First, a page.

Re: [tomato] Creating your own heirlooms?

Greg Park (
Wed, 31 Mar 1999 09:55:17 -0800

Chuck, Louis, and others,

Very interesting...all of the replies.  My intent was not to stir up debate
on messing with nature to the degree of artificially splicing the genes of 2
different phyla...I would think that everyone on this NG is opposed to that
kind of science-gone-berserk.  I was actually thinking how I might get my
children interested in gardening while also giving them a head start in
biology 101.
In addition, I have thought it would be useful to perhaps cross pollinate
two varieties (or more) to achieve certain characteristics not found in a
tomato you are familiar with.  For example, if you really like the taste and
texture of a certain variety but it doesn't grow in your climate, perhaps
you could (in a controlled environment) cross and stabilize it with a
variety that does.  From the discussions, it seems that the stabilizing such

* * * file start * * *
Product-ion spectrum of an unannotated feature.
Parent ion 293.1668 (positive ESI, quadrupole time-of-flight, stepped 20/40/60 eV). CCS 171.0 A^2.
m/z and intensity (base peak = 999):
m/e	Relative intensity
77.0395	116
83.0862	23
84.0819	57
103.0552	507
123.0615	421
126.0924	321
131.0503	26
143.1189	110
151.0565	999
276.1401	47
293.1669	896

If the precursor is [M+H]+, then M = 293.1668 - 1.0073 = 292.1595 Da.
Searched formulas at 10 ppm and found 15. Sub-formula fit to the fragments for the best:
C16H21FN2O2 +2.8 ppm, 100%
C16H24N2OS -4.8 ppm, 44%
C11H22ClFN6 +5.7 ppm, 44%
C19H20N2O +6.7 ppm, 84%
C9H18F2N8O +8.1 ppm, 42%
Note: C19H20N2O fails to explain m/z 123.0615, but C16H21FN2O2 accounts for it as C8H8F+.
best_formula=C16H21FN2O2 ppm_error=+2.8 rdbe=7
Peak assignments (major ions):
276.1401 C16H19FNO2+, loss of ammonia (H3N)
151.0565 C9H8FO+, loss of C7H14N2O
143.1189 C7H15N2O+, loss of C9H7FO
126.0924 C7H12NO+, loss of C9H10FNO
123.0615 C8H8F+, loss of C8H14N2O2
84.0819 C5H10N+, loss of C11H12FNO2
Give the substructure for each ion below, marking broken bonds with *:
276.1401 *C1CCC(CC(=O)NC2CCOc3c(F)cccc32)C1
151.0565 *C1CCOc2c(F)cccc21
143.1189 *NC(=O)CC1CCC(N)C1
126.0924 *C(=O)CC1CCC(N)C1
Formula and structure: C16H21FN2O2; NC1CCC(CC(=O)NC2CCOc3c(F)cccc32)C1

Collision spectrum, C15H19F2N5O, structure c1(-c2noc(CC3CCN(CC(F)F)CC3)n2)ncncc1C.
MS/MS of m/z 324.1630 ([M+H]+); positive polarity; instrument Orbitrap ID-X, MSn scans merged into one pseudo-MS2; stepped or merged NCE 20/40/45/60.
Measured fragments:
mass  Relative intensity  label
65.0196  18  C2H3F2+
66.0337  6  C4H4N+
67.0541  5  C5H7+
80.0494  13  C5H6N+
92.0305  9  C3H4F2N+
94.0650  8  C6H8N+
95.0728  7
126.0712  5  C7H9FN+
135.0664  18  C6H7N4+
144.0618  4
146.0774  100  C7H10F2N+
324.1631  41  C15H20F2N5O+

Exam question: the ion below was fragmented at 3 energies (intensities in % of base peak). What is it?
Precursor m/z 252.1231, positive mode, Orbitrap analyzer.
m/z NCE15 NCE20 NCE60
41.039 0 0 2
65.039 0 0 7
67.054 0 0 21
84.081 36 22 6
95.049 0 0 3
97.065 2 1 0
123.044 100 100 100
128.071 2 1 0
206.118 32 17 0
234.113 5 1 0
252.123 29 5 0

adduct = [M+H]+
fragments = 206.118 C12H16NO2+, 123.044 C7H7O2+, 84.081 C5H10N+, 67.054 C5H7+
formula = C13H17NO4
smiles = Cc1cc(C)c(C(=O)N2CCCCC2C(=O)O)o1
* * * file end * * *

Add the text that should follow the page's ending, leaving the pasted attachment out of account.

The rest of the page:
a variant could be next to be impossible, but perhaps worth a try.  Is this
easier than trying a multitude of existing varieties?  Maybe not.  However,
it might be more interesting/rewarding depending on the inclinations of the
individual :^)

>By definition an heirloom tomato is one that is open pollinated AND had
>been in existence since WWII.

  I guess we would just call it open pollinated and stabilized.

Sorry, didn't mean to misuse the semantics of what an "heirloom" tomato is.
I agree with Louis.  I was talking about creating your own stabilized OP
variety.  In my mind though, if you were successful and passed it on to your
children, then it could become a family, never mind.

Still waiting for seeds,

Greg Park
Park Steel Company, Inc.
Zone 10